Heritage at Risk: Latest Findings
There are 4,871 entries on the Heritage at Risk Register in 2023.
We published our most recent Heritage at Risk Register on 9 November 2023. Our Register identifies sites most at risk of being lost as a result of neglect, decay or inappropriate development.
Our regional teams work with communities, owners, developers, and funders to focus on the country's most vulnerable historic places and find solutions to rescue them.
Heritage at Risk in 2023
25 years of the national Heritage at Risk Register
2023 marks the 25th anniversary of the publication of the first national Heritage at Risk Register in 1998 (then known as the Buildings at Risk Register) highlighting the most important historic buildings and structures in England in need of help and care. Much progress has been made over the past 25 years and around three quarters of the entries on that first national register have been removed. Many of the remaining entries from the 1998 Register have seen good progress despite often being the hardest cases to solve.
Achieving this much over the past 25 years has depended on the sheer determination and dedication of local people, communities, charities, owners and other partners including funders. Historic England’s expert advice, grant aid and creative thinking have also been key in helping to deliver people’s visions for these places and securing them for future generations to enjoy.
Historic places saved in 2023
Over the last year, 203 historic buildings and places have been saved. Looking after and investing in these historic buildings and sites is key to creating successful places that help to improve people's lives.
The buildings and sites rescued from the Heritage at Risk Register can:
- help boost people's pride in their local place
- level up economic opportunity
- support skilled local construction jobs
- build resilience in private and public organisations
- boost tourism
- positively impact on the wellbeing of people and communities
More examples of this kind of work can be found in our work on High Street Heritage Action Zones. Reusing historic buildings and taking care of our building stock also speaks directly to addressing climate change.
South Cliff Gardens
South Cliff Gardens were removed from the Heritage at Risk Register in 2023, thanks to the efforts of the Friends of the South Cliff Gardens and Scarborough Borough Council (now North Yorkshire Council) together with funding of a £7m restoration project from the National Lottery Heritage Fund, the National Lottery Community Fund, the Council and local fundraising.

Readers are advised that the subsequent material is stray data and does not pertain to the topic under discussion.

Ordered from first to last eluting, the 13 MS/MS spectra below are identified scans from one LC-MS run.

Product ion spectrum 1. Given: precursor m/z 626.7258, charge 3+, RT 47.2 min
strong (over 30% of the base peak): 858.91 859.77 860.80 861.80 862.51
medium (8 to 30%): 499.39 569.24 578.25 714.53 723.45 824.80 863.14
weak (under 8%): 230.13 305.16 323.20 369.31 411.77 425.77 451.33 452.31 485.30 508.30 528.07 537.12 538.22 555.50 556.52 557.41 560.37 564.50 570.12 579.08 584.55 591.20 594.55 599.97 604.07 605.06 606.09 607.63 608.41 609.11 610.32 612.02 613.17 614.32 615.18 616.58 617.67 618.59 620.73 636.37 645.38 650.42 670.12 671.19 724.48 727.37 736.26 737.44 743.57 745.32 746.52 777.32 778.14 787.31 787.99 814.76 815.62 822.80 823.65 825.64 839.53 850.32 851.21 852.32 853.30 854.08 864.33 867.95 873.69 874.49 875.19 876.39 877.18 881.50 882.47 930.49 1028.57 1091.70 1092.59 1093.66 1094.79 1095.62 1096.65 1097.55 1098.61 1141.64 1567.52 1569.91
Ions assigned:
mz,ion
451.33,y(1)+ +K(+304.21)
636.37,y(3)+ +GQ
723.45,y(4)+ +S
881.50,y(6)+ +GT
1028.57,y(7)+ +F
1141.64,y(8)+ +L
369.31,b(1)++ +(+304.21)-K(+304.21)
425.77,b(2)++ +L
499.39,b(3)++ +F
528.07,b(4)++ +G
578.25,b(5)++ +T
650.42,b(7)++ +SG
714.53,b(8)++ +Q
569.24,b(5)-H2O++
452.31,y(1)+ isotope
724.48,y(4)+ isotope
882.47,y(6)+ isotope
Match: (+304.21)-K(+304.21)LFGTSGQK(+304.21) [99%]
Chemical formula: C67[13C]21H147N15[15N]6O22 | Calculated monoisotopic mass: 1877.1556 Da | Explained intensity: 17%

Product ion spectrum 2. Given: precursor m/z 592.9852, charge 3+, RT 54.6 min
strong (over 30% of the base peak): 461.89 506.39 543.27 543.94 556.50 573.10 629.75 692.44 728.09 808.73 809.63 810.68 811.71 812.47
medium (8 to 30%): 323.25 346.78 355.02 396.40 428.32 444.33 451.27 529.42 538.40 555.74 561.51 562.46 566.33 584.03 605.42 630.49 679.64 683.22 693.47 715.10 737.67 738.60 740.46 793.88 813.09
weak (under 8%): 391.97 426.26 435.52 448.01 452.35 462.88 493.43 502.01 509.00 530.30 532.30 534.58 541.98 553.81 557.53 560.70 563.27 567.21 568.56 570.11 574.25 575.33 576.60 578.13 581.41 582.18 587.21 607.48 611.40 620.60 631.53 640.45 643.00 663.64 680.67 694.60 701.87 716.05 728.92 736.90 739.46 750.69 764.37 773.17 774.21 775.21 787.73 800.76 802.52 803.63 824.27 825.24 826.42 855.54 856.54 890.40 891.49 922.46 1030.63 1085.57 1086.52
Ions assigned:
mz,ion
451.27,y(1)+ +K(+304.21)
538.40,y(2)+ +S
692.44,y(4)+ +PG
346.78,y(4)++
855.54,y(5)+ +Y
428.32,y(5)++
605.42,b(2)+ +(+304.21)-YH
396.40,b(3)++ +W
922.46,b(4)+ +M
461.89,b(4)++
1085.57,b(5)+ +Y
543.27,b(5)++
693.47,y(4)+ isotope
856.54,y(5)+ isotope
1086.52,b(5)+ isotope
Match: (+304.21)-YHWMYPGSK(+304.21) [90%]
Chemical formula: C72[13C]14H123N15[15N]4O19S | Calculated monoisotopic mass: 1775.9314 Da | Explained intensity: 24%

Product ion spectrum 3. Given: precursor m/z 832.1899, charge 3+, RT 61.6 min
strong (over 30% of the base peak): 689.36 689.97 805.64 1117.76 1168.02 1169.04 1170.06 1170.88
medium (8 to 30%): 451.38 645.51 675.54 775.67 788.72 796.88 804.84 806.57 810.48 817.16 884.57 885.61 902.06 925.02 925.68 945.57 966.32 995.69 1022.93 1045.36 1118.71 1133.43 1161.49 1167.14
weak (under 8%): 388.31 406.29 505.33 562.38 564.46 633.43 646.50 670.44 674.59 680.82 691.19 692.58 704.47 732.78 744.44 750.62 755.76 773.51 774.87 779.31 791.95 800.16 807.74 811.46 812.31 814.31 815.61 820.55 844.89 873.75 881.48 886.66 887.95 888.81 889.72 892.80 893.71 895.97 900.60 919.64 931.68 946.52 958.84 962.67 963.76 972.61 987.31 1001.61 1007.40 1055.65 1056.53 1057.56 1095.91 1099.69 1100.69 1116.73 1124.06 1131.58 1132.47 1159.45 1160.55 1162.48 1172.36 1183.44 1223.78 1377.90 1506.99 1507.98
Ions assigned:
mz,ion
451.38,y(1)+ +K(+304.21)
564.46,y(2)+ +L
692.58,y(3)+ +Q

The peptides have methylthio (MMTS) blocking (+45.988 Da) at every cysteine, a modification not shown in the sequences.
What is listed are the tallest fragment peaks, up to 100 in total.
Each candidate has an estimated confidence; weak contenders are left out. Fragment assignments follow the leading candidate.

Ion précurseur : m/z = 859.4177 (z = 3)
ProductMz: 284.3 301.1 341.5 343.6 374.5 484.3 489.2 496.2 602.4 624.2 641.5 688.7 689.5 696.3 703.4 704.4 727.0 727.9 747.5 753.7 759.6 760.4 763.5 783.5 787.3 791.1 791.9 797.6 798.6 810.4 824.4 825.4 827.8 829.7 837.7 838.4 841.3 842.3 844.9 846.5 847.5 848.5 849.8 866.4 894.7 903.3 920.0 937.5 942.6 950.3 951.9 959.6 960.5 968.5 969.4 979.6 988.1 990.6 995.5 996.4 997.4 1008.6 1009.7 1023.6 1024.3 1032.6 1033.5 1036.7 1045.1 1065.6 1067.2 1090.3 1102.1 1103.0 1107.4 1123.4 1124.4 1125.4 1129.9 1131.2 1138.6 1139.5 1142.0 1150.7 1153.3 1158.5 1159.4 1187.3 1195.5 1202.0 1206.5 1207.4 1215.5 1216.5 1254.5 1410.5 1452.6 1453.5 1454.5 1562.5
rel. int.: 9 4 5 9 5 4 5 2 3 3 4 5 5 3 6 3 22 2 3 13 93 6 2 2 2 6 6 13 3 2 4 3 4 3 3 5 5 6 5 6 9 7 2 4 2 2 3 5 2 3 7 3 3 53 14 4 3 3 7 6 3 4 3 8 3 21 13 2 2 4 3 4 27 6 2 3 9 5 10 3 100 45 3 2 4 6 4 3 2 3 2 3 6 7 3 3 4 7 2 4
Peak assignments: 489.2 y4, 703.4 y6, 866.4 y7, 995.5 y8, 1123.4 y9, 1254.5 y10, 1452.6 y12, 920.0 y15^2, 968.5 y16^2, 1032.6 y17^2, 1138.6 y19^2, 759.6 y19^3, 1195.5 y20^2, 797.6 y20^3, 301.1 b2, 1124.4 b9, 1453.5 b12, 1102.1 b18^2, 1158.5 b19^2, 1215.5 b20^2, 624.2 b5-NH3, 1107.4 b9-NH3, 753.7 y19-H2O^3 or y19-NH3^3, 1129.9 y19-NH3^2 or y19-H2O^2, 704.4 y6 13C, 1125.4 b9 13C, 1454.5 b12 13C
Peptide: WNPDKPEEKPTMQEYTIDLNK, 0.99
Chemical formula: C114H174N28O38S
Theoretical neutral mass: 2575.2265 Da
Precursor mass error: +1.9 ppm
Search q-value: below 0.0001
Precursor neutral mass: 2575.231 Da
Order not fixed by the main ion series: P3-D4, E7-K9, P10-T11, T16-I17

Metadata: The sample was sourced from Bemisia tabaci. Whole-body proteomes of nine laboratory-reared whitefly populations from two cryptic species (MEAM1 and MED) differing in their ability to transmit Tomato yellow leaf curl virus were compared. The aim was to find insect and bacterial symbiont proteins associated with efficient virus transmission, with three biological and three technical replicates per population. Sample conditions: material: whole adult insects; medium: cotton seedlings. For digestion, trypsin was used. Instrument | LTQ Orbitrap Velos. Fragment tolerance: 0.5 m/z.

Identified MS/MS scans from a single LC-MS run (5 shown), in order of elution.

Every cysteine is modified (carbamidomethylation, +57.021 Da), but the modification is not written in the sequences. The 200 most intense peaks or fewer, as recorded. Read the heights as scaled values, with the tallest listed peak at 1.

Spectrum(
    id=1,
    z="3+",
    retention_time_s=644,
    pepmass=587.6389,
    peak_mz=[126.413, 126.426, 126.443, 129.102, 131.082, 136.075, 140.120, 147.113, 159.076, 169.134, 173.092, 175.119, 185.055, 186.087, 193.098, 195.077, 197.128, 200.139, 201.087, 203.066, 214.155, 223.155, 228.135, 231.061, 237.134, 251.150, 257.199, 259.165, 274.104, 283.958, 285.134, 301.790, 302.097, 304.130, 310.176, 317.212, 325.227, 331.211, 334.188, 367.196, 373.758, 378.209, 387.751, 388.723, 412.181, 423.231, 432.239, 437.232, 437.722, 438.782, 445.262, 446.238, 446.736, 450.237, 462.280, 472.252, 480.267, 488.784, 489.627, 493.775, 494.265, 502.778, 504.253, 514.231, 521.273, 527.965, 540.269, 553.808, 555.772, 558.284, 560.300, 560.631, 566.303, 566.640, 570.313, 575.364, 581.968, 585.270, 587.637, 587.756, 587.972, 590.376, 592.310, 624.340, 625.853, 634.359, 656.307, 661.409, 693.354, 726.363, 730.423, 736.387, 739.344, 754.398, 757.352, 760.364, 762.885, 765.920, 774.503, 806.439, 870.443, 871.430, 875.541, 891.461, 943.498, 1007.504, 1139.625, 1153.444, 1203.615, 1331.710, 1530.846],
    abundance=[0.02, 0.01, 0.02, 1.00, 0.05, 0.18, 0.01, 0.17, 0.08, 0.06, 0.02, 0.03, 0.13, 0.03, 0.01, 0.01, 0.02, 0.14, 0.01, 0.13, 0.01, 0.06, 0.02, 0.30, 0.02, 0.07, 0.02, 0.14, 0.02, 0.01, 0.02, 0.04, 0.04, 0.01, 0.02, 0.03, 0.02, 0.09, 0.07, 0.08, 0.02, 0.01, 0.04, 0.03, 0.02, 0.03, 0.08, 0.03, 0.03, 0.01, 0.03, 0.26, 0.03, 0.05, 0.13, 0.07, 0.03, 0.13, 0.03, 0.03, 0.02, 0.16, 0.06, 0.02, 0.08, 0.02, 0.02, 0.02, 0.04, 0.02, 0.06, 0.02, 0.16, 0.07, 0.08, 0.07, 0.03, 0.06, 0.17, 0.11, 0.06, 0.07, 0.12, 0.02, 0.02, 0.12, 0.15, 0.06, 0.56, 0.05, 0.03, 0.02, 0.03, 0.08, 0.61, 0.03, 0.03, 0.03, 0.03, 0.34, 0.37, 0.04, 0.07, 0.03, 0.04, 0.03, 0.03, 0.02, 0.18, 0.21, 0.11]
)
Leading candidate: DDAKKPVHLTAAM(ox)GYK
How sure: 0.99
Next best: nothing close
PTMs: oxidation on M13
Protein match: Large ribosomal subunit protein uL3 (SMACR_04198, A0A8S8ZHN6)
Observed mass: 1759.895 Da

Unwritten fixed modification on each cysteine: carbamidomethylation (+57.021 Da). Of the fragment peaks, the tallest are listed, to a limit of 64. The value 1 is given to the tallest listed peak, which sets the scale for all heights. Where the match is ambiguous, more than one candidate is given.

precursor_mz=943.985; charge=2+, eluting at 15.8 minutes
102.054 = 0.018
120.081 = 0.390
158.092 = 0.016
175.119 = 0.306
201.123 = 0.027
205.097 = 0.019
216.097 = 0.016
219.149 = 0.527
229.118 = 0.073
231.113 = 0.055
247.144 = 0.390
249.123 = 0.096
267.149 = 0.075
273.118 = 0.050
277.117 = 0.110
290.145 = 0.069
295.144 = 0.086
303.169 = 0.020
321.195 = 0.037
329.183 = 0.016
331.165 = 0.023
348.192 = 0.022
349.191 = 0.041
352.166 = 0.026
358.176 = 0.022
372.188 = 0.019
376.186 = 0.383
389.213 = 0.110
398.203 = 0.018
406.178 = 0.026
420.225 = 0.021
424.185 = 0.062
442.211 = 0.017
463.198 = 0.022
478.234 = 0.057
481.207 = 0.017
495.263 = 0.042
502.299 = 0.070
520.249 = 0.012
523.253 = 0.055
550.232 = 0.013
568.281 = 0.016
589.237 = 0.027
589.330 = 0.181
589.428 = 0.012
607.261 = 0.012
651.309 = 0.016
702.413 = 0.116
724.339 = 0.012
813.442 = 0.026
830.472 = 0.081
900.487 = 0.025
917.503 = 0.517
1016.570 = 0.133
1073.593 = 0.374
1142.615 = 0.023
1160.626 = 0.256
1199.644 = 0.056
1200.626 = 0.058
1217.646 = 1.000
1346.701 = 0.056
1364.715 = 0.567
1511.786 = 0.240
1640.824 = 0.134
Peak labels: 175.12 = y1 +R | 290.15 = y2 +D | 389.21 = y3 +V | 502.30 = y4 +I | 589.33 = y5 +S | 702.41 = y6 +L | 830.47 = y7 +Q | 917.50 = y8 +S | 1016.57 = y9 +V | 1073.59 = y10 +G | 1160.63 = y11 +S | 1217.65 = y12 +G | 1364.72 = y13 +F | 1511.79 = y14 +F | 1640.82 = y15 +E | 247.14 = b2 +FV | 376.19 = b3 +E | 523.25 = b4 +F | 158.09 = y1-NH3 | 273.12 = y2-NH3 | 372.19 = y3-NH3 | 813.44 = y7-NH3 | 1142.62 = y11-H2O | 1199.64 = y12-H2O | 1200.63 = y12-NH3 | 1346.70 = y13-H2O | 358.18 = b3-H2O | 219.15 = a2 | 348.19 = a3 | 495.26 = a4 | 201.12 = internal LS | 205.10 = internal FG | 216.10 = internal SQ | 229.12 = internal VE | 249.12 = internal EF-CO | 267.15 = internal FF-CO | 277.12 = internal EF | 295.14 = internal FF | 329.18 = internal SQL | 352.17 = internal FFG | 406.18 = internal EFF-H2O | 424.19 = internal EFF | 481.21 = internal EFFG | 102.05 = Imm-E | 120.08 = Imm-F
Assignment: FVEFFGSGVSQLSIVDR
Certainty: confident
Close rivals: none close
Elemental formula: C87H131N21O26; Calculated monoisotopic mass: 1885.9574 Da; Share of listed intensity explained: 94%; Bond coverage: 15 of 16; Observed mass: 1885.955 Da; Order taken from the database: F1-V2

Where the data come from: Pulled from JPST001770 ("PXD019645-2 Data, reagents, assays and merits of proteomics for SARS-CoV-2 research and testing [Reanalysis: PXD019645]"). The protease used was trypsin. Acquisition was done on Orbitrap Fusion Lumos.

What's new in 2023?
In 2023, 203 entries were removed from the Register for positive reasons, and 159 were added.
Grant aid from Historic England and other funders is one reason for removals. In 2022/23 Historic England gave grant aid of £7.63 million to 155 sites on the Heritage at Risk Register.
Heritage sites continue to be added to the Register every year. In 2023 there were 159 new entries, made up of 44 buildings and structures, 53 places of worship, 55 archaeology entries, 3 parks and gardens and 4 conservation areas.
Looking to the future, the Heritage at Risk programme will continue to grow and evolve, finding new ways to involve communities in caring for and enjoying their heritage.
The Great White Horse Hotel, Ipswich
Originally a 16th- to 17th-century timber-framed building, the Great White Horse Hotel was refronted, using Suffolk white bricks, in the early 19th century. A regular guest was Charles Dickens, who drew inspiration from the Great White Horse for the inn in his first novel, The Pickwick Papers, published in 1836. The Hotel was placed on the Heritage at Risk Register in 2023 due to the active dry rot in the second-floor ‘Dickens room’, loose cornice in the ballroom, detaching plaster ceiling and deteriorating windows and exterior joinery. The gutters and drainpipes are in poor condition. Historic England is discussing its concerns with the local authority, the tenant and landlord.
Through advising communities and owners, working in partnership with others, and targeting our own grant where it is most needed, we will continue to reduce heritage at risk.
Sadly, some owners do not take responsibility for the condition of their sites. In these cases, Historic England can assist local planning authorities in exercising their statutory powers to prompt action.
Historic England can provide bespoke advice to councils, and we can also offer grants to support the cost of underwriting action.